The Top Ten Most Perilous Professions
The Most Dangerous Jobs in North America and on Earth
(SNN) - If you sit in an office in front of a computer for a living, you face threats to your security all day. There is the ever-present danger of paper cuts, spilling hot coffee all over your lap or horror of horrors, hurting your back lifting a case of bond paper to refill the copier. Okay, so maybe the hazards around you are pretty tame, other than the fact that statistics say desk jobs will shorten your life for up to ten years, even if you exercise after work. The reality is, however, that the chances are very good you will not die on the job.
This is not true for other occupations, though. For some trades, the risk of death-by-employment is a very real concern. The jobs that are the most dangerous might surprise you, too. For example, it may come as a shock to many but jobs that made the top 10 for peril in Canada did not include police officers, fire fighters or even vacuum cleaner salesmen in really bad neighbourhoods.
Peril Number 1: Logging. The most dangerous job was, in fact, being a logger, “I’m a lumberjack and I’m okay,” notwithstanding. Logging isn’t just the most hazardous vocation in Canada, either. In fact, the top ten most dangerous jobs in this country are identical to the top ten list in the US. When looking at worldwide statistics, however, the ten most perilous professions are somewhat different from North American figures. Despite a number of variations between the two lists, lumberjacking still comes in at number one on the global rankings, as well. Apparently chainsaws really are dangerous, as is donning spikes and climbing tall trees to ‘top’ them or having a giant sequoia fall on your head. No hardhat can change that reality. The number of job-related deaths from logging in the US is a whopping 127.8 per 100,000 workers. This is astronomical when compared to the job that came in at the tenth spot; which was construction workers, who face a fatality rate just over a tenth of that of loggers at 17.4/100K.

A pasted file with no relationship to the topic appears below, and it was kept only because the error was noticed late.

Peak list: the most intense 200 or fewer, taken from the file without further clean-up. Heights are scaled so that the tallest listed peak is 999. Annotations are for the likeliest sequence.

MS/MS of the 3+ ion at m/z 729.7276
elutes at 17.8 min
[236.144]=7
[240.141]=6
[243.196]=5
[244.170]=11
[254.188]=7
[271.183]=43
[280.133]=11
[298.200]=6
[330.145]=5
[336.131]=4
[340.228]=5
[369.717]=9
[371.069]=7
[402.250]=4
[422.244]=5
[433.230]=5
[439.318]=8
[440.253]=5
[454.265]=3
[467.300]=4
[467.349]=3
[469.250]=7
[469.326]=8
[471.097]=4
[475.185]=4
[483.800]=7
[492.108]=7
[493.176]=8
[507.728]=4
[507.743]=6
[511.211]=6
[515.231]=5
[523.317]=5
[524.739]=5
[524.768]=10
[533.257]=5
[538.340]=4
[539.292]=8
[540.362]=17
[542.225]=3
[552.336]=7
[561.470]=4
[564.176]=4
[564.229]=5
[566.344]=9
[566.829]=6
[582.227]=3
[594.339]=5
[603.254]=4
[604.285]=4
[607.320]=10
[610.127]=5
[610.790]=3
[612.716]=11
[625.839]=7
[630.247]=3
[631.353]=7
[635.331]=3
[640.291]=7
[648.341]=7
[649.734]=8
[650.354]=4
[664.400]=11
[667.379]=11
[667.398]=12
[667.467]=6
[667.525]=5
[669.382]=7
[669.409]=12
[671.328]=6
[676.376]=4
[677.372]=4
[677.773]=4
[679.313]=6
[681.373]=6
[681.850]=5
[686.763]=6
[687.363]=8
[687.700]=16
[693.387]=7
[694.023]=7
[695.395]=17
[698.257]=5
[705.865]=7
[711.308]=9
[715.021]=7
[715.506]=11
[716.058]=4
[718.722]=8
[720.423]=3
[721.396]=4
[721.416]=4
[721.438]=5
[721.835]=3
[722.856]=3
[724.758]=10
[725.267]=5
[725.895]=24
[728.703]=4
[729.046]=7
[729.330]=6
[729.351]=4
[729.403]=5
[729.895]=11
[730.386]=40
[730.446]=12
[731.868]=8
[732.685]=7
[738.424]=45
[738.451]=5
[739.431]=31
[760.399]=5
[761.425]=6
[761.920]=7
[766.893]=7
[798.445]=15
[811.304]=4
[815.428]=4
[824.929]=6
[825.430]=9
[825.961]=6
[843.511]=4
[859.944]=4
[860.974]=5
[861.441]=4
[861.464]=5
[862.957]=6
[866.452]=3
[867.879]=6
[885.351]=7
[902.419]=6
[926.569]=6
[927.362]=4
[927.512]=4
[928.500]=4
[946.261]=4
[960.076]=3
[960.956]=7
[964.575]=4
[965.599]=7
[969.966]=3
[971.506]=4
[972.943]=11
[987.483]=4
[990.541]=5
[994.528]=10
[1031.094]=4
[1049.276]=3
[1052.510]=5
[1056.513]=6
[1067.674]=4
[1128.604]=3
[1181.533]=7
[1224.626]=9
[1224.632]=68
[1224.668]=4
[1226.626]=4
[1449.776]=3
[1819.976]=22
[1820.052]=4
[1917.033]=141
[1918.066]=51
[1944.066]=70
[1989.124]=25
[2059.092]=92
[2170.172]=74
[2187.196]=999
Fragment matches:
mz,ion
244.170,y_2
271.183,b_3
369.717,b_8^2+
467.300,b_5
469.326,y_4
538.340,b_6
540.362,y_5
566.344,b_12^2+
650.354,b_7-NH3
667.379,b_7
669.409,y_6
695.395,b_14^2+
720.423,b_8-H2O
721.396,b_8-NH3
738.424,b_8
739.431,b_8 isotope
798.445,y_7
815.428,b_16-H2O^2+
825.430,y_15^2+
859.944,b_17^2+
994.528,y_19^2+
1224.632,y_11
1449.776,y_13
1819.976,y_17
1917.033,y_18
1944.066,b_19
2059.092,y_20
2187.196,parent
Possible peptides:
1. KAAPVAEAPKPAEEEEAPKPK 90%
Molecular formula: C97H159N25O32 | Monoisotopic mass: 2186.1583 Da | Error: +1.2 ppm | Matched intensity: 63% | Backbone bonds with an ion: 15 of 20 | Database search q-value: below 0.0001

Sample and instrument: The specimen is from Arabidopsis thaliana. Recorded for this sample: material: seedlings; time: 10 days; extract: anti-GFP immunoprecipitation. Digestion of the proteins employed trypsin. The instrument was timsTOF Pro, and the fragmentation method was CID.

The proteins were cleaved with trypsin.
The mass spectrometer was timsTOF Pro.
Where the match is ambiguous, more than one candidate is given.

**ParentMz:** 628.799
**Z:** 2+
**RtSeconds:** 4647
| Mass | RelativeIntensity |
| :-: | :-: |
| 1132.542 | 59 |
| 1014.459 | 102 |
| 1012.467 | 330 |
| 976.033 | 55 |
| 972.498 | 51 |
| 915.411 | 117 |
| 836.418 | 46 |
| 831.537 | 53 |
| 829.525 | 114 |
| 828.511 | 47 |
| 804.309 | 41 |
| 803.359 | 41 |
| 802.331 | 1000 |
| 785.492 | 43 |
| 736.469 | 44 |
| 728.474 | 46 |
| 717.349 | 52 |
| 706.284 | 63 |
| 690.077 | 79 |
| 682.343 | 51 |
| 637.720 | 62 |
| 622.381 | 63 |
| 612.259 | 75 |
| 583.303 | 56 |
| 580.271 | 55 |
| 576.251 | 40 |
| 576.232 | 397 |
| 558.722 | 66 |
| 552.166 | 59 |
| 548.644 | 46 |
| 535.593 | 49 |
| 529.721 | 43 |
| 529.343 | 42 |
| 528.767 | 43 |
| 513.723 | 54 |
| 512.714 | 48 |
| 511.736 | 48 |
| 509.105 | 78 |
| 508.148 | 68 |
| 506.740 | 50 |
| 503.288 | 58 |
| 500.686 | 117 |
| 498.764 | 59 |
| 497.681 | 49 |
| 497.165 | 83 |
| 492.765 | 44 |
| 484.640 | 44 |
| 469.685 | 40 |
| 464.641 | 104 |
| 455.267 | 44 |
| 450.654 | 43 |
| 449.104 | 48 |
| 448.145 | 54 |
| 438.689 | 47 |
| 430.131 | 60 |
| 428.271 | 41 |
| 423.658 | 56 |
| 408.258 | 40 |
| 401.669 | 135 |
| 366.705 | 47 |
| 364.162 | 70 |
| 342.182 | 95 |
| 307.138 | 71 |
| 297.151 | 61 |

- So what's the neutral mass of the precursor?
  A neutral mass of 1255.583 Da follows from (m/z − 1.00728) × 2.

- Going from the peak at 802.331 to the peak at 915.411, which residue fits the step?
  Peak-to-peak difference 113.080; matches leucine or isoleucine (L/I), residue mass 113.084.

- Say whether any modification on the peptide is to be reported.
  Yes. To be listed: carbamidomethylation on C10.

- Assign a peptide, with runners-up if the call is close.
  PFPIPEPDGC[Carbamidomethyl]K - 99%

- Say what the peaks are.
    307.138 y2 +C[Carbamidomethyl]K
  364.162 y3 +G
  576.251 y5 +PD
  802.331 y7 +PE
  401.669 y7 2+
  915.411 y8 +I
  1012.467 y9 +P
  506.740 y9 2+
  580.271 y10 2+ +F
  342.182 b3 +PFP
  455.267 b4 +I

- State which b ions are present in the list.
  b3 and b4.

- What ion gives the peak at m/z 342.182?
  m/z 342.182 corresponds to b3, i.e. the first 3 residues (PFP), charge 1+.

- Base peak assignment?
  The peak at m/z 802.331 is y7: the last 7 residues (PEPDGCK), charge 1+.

Peril Number 2: Fishing. The jobs that appear in the second and third position of the North American list are mirrored in the global record, too. Who knew that fishing, at number two and flying at number three could be such a threat? Fishing’s appearance so high up on the tally would certainly be a surprise for many but with a fatality rate of 117/100K definitely deserves it’s place in the risk parade. Fatalities come from drowning, and being crushed by heavy equipment such as the huge winches for hauling in the laden nets.
Peril Number 3: Piloting Airplanes. Considering that flying is supposed to be, statistically, the safest way to travel, it seems counter-intuitive that the post of pilot would rate so high on the scary scale. It becomes somewhat understandable, however, when you factor in the risks in being a bush pilot, rather than a commercial airline pilot. This element of the piloting profession would account for the death rate it bears of 53.4/100K, or less than half that of fisher-folk, Flying those small planes in remote areas is so precarious; in fact, there are reality TV shows about it.
Peril Number 4: Roofing. The first divergence on the danger depth chart occurs at the fourth position. In North America, roofers fall into this slot, mostly from falling off roofs, although heat stroke is another serious threat to shingling safety. The fatality rate for this job is 40.5/100K. On the planet-wide side, the roofing trade appears 15th while the fourth spot is occupied by miners, This fact may be indicative of North American efforts to improve mine safety, a focus seemingly not found in other nations.